It’s been a bit of a slow news week, especially on the homeschooling front except for the big news in that unschooling is probably going mainstream. No way to tell for sure, of course. But this article in Good Housekeeping sure seems to point in that direction.
On the national front, President Trump is cutting funds from the Education Department by 13.2% – what has been referred to as a dramatic downsizing. You can read all the details about that here.
I had a chance to read some very exciting books this week, which I will have posts about in the upcoming days but I wanted to mention one in particular that is excellent: Grit by Angela Duckworth. It is a fascinating look at what makes grit and the real surprise I found was that she sounds a lot like an unschooler when it comes right down to it. Do yourself a favor and read it!
Well, that’s it from me this side of Friday. Have a good weekend!
Hope the week has been easy on you. It’s Friday! Which means another edition of Homeschooling News and Views.
Here’s what been going on this week in the homeschooling world.
First, the news…
There has been much talk about homeschoolers, abuse and the supposed requirement of government oversight. This article does a fantastic job of addressing that. I posted this on my Facebook page and it’s still making the rounds.
Another excellent article you must read came out this week. This is a must read, especially for those of you who are stay at home or work at home moms. I know I’m tired of hearing that I’ve wasted my education! How about you?
Does free online education violate the American with Disabilities Act? Apparently, some (well meaning, I’m sure) bureaucrats think so. Read all about it here.
Happy Friday! Here’s what has been going on this week that caught my interest.
First the news…
President Trump mentioned homeschooling as a choice in his first speech before Congress. “These families should be free to choose the public, private, charter, magnet, religious or home school that is right for them.” You can read about it here.
Bumblebees rolling tiny balls caught the internet’s attention this week. Can you train a bee? Apparently, you can! Read about it here. The implications to learning in general are immense.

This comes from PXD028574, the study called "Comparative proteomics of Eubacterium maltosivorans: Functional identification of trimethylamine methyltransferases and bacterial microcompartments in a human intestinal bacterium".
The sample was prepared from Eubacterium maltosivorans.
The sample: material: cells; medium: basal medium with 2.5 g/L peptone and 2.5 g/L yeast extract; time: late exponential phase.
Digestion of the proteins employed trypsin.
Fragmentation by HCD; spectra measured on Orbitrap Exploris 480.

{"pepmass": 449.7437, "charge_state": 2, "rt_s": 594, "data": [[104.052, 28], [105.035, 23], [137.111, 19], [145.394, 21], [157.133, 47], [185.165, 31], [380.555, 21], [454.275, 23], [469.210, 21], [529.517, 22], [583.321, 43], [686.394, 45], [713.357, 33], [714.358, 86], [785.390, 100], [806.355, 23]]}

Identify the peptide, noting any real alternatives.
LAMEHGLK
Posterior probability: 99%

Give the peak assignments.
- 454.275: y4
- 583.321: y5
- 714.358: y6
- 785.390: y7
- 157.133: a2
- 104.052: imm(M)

A good article about how technology can’t simply be used to replicate the lecture system – all it does is add a screen – was published by Washington Post this week. You can read that here.
Then the views…
This week, I wrote Imitation is the Sincerest Form of Ineptitude. An incident at an assembly line for my car made me think about how leaving an established system always ends up angering people. But we must choose to leave anyway. If we are committed to our convictions, anyway.
…my favorite part of this series. What I’ve been reading this week.
I’ve been delving deep into some self-assigned classical reading. I’m starting with the Greeks for now and moving onto the Romans. But just to keep it interesting, I’ve thrown in a few other things, too. I’m really, really enjoying Plato. (There’s something I never thought I’d say a few years ago!)
Well, that’s it from me this week. Have a good weekend!
I found this defense of writing about math in Common Core a good article. As I have mentioned before, I don’t have a problem with teaching different techniques of solving a math problem, it’s the this is the only way approach that is bothersome to me.
It’s raining out here in Sacramento, California as I write this and the rain seems to be dampening everyone’s spirits, because news this week is fairly tame.